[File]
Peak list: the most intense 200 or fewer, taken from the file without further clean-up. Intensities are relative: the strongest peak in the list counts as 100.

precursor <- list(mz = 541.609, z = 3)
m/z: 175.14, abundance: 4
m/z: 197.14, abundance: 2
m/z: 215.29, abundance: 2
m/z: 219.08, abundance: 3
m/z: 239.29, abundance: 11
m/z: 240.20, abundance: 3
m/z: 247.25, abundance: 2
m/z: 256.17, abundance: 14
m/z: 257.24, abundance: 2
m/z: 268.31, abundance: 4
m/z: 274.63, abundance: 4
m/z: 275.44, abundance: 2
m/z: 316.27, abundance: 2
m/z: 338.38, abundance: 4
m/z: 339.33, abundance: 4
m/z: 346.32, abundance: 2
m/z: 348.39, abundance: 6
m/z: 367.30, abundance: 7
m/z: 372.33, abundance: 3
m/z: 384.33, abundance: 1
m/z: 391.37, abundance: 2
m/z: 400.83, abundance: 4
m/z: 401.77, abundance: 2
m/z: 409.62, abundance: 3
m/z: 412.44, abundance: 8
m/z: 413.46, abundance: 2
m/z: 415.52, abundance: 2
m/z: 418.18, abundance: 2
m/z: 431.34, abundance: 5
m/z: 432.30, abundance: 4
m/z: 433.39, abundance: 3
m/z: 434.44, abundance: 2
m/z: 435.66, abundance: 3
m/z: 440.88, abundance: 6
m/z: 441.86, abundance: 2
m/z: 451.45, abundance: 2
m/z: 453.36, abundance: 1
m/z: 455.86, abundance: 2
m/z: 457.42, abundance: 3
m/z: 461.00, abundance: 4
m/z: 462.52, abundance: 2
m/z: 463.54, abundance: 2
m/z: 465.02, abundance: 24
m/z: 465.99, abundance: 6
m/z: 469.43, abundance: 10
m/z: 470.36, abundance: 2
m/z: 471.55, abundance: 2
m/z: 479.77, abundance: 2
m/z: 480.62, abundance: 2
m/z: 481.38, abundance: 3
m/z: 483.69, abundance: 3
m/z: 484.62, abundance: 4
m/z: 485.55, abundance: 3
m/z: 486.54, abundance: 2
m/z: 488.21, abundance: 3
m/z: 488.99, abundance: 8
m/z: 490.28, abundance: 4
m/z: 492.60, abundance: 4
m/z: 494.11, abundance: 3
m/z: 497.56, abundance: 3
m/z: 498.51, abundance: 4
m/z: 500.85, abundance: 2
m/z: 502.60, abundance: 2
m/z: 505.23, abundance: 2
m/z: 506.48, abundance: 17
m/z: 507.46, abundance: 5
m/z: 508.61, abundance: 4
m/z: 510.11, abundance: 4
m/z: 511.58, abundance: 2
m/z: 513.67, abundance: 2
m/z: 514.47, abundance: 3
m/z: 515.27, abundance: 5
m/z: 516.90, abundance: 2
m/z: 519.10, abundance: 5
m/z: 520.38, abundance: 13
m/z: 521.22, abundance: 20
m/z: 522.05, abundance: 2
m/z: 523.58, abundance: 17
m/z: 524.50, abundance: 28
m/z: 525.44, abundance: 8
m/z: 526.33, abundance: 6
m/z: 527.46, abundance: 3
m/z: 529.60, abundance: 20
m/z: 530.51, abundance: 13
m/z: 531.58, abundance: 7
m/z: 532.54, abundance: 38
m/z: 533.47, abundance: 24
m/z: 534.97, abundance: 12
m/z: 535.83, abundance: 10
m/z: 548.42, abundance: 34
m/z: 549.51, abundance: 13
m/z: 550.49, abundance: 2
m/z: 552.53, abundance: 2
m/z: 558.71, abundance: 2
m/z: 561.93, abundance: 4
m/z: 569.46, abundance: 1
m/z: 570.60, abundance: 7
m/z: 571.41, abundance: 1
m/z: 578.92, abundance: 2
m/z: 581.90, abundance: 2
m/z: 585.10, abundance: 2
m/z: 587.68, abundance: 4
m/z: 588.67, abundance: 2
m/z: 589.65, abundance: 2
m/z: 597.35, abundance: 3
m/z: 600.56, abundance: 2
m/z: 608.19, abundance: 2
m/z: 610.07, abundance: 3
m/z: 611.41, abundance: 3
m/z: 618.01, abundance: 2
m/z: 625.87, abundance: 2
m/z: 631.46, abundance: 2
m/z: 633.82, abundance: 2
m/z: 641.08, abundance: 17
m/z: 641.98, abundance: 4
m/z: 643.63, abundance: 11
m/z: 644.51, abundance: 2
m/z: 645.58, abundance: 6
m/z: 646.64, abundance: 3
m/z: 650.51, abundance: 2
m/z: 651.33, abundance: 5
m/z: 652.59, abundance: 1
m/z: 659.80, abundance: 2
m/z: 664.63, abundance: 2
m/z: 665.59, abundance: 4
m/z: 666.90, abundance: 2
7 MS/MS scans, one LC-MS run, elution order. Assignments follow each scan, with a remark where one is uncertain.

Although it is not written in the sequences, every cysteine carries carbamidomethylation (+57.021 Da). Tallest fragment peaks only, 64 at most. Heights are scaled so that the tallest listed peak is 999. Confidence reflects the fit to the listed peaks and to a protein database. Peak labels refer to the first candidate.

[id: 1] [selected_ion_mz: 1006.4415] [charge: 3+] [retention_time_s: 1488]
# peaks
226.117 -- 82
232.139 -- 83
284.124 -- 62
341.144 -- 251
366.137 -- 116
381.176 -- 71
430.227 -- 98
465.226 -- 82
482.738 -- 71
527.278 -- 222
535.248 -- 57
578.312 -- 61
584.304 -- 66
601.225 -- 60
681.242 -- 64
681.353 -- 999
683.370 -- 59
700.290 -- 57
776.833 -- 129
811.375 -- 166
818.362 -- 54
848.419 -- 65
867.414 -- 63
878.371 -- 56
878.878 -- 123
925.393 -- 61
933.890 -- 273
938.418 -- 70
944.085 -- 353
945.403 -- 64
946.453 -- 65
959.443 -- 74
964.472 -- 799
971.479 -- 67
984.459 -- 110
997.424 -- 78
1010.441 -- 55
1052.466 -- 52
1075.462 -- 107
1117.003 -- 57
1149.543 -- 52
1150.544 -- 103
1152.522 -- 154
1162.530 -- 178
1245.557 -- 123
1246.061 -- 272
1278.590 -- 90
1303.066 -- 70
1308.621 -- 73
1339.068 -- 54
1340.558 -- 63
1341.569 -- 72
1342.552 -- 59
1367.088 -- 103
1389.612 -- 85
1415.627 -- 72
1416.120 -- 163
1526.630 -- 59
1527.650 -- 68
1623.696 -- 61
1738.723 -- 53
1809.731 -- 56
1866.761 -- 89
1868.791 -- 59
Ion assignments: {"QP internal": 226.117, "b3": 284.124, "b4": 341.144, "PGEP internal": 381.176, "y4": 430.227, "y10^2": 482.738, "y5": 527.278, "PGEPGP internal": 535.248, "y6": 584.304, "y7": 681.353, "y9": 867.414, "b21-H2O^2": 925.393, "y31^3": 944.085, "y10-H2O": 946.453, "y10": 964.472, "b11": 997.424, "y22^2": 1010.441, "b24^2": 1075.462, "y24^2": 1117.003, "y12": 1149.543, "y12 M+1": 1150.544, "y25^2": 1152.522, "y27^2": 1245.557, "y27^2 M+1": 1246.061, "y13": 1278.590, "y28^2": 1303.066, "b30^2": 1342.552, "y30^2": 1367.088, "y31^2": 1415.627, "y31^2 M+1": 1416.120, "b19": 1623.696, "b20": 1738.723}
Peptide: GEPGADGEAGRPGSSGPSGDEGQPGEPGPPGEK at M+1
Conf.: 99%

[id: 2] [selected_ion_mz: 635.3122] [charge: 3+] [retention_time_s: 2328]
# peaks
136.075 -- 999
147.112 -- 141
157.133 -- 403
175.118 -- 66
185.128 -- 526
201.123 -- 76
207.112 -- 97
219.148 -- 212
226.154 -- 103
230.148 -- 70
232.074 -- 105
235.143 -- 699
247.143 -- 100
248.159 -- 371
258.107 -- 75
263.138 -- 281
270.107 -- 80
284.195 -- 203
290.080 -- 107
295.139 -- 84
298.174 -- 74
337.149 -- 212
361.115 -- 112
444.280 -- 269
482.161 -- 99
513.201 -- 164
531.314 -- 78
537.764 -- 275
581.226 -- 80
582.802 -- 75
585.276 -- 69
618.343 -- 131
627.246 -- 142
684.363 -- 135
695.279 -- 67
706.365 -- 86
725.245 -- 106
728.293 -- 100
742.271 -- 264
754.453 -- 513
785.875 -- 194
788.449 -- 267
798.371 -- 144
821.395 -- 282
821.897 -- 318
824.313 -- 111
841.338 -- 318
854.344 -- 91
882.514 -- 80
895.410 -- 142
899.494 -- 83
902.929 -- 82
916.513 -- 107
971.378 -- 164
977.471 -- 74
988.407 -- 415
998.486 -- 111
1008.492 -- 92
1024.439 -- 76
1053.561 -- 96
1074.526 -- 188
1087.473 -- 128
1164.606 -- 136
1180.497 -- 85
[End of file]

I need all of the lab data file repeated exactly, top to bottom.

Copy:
Peak list: the most intense 200 or fewer, taken from the file without further clean-up. Intensities are relative: the strongest peak in the list counts as 100.

precursor <- list(mz = 541.609, z = 3)
m/z: 175.14, abundance: 4
m/z: 197.14, abundance: 2
m/z: 215.29, abundance: 2
m/z: 219.08, abundance: 3
m/z: 239.29, abundance: 11
m/z: 240.20, abundance: 3
m/z: 247.25, abundance: 2
m/z: 256.17, abundance: 14
m/z: 257.24, abundance: 2
m/z: 268.31, abundance: 4
m/z: 274.63, abundance: 4
m/z: 275.44, abundance: 2
m/z: 316.27, abundance: 2
m/z: 338.38, abundance: 4
m/z: 339.33, abundance: 4
m/z: 346.32, abundance: 2
m/z: 348.39, abundance: 6
m/z: 367.30, abundance: 7
m/z: 372.33, abundance: 3
m/z: 384.33, abundance: 1
m/z: 391.37, abundance: 2
m/z: 400.83, abundance: 4
m/z: 401.77, abundance: 2
m/z: 409.62, abundance: 3
m/z: 412.44, abundance: 8
m/z: 413.46, abundance: 2
m/z: 415.52, abundance: 2
m/z: 418.18, abundance: 2
m/z: 431.34, abundance: 5
m/z: 432.30, abundance: 4
m/z: 433.39, abundance: 3
m/z: 434.44, abundance: 2
m/z: 435.66, abundance: 3
m/z: 440.88, abundance: 6
m/z: 441.86, abundance: 2
m/z: 451.45, abundance: 2
m/z: 453.36, abundance: 1
m/z: 455.86, abundance: 2
m/z: 457.42, abundance: 3
m/z: 461.00, abundance: 4
m/z: 462.52, abundance: 2
m/z: 463.54, abundance: 2
m/z: 465.02, abundance: 24
m/z: 465.99, abundance: 6
m/z: 469.43, abundance: 10
m/z: 470.36, abundance: 2
m/z: 471.55, abundance: 2
m/z: 479.77, abundance: 2
m/z: 480.62, abundance: 2
m/z: 481.38, abundance: 3
m/z: 483.69, abundance: 3
m/z: 484.62, abundance: 4
m/z: 485.55, abundance: 3
m/z: 486.54, abundance: 2
m/z: 488.21, abundance: 3
m/z: 488.99, abundance: 8
m/z: 490.28, abundance: 4
m/z: 492.60, abundance: 4
m/z: 494.11, abundance: 3
m/z: 497.56, abundance: 3
m/z: 498.51, abundance: 4
m/z: 500.85, abundance: 2
m/z: 502.60, abundance: 2
m/z: 505.23, abundance: 2
m/z: 506.48, abundance: 17
m/z: 507.46, abundance: 5
m/z: 508.61, abundance: 4
m/z: 510.11, abundance: 4
m/z: 511.58, abundance: 2
m/z: 513.67, abundance: 2
m/z: 514.47, abundance: 3
m/z: 515.27, abundance: 5
m/z: 516.90, abundance: 2
m/z: 519.10, abundance: 5
m/z: 520.38, abundance: 13
m/z: 521.22, abundance: 20
m/z: 522.05, abundance: 2
m/z: 523.58, abundance: 17
m/z: 524.50, abundance: 28
m/z: 525.44, abundance: 8
m/z: 526.33, abundance: 6
m/z: 527.46, abundance: 3
m/z: 529.60, abundance: 20
m/z: 530.51, abundance: 13
m/z: 531.58, abundance: 7
m/z: 532.54, abundance: 38
m/z: 533.47, abundance: 24
m/z: 534.97, abundance: 12
m/z: 535.83, abundance: 10
m/z: 548.42, abundance: 34
m/z: 549.51, abundance: 13
m/z: 550.49, abundance: 2
m/z: 552.53, abundance: 2
m/z: 558.71, abundance: 2
m/z: 561.93, abundance: 4
m/z: 569.46, abundance: 1
m/z: 570.60, abundance: 7
m/z: 571.41, abundance: 1
m/z: 578.92, abundance: 2
m/z: 581.90, abundance: 2
m/z: 585.10, abundance: 2
m/z: 587.68, abundance: 4
m/z: 588.67, abundance: 2
m/z: 589.65, abundance: 2
m/z: 597.35, abundance: 3
m/z: 600.56, abundance: 2
m/z: 608.19, abundance: 2
m/z: 610.07, abundance: 3
m/z: 611.41, abundance: 3
m/z: 618.01, abundance: 2
m/z: 625.87, abundance: 2
m/z: 631.46, abundance: 2
m/z: 633.82, abundance: 2
m/z: 641.08, abundance: 17
m/z: 641.98, abundance: 4
m/z: 643.63, abundance: 11
m/z: 644.51, abundance: 2
m/z: 645.58, abundance: 6
m/z: 646.64, abundance: 3
m/z: 650.51, abundance: 2
m/z: 651.33, abundance: 5
m/z: 652.59, abundance: 1
m/z: 659.80, abundance: 2
m/z: 664.63, abundance: 2
m/z: 665.59, abundance: 4
m/z: 666.90, abundance: 2
7 MS/MS scans, one LC-MS run, elution order. Assignments follow each scan, with a remark where one is uncertain.

Although it is not written in the sequences, every cysteine carries carbamidomethylation (+57.021 Da). Tallest fragment peaks only, 64 at most. Heights are scaled so that the tallest listed peak is 999. Confidence reflects the fit to the listed peaks and to a protein database. Peak labels refer to the first candidate.

[id: 1] [selected_ion_mz: 1006.4415] [charge: 3+] [retention_time_s: 1488]
# peaks
226.117 -- 82
232.139 -- 83
284.124 -- 62
341.144 -- 251
366.137 -- 116
381.176 -- 71
430.227 -- 98
465.226 -- 82
482.738 -- 71
527.278 -- 222
535.248 -- 57
578.312 -- 61
584.304 -- 66
601.225 -- 60
681.242 -- 64
681.353 -- 999
683.370 -- 59
700.290 -- 57
776.833 -- 129
811.375 -- 166
818.362 -- 54
848.419 -- 65
867.414 -- 63
878.371 -- 56
878.878 -- 123
925.393 -- 61
933.890 -- 273
938.418 -- 70
944.085 -- 353
945.403 -- 64
946.453 -- 65
959.443 -- 74
964.472 -- 799
971.479 -- 67
984.459 -- 110
997.424 -- 78
1010.441 -- 55
1052.466 -- 52
1075.462 -- 107
1117.003 -- 57
1149.543 -- 52
1150.544 -- 103
1152.522 -- 154
1162.530 -- 178
1245.557 -- 123
1246.061 -- 272
1278.590 -- 90
1303.066 -- 70
1308.621 -- 73
1339.068 -- 54
1340.558 -- 63
1341.569 -- 72
1342.552 -- 59
1367.088 -- 103
1389.612 -- 85
1415.627 -- 72
1416.120 -- 163
1526.630 -- 59
1527.650 -- 68
1623.696 -- 61
1738.723 -- 53
1809.731 -- 56
1866.761 -- 89
1868.791 -- 59
Ion assignments: {"QP internal": 226.117, "b3": 284.124, "b4": 341.144, "PGEP internal": 381.176, "y4": 430.227, "y10^2": 482.738, "y5": 527.278, "PGEPGP internal": 535.248, "y6": 584.304, "y7": 681.353, "y9": 867.414, "b21-H2O^2": 925.393, "y31^3": 944.085, "y10-H2O": 946.453, "y10": 964.472, "b11": 997.424, "y22^2": 1010.441, "b24^2": 1075.462, "y24^2": 1117.003, "y12": 1149.543, "y12 M+1": 1150.544, "y25^2": 1152.522, "y27^2": 1245.557, "y27^2 M+1": 1246.061, "y13": 1278.590, "y28^2": 1303.066, "b30^2": 1342.552, "y30^2": 1367.088, "y31^2": 1415.627, "y31^2 M+1": 1416.120, "b19": 1623.696, "b20": 1738.723}
Peptide: GEPGADGEAGRPGSSGPSGDEGQPGEPGPPGEK at M+1
Conf.: 99%

[id: 2] [selected_ion_mz: 635.3122] [charge: 3+] [retention_time_s: 2328]
# peaks
136.075 -- 999
147.112 -- 141
157.133 -- 403
175.118 -- 66
185.128 -- 526
201.123 -- 76
207.112 -- 97
219.148 -- 212
226.154 -- 103
230.148 -- 70
232.074 -- 105
235.143 -- 699
247.143 -- 100
248.159 -- 371
258.107 -- 75
263.138 -- 281
270.107 -- 80
284.195 -- 203
290.080 -- 107
295.139 -- 84
298.174 -- 74
337.149 -- 212
361.115 -- 112
444.280 -- 269
482.161 -- 99
513.201 -- 164
531.314 -- 78
537.764 -- 275
581.226 -- 80
582.802 -- 75
585.276 -- 69
618.343 -- 131
627.246 -- 142
684.363 -- 135
695.279 -- 67
706.365 -- 86
725.245 -- 106
728.293 -- 100
742.271 -- 264
754.453 -- 513
785.875 -- 194
788.449 -- 267
798.371 -- 144
821.395 -- 282
821.897 -- 318
824.313 -- 111
841.338 -- 318
854.344 -- 91
882.514 -- 80
895.410 -- 142
899.494 -- 83
902.929 -- 82
916.513 -- 107
971.378 -- 164
977.471 -- 74
988.407 -- 415
998.486 -- 111
1008.492 -- 92
1024.439 -- 76
1053.561 -- 96
1074.526 -- 188
1087.473 -- 128
1164.606 -- 136
1180.497 -- 85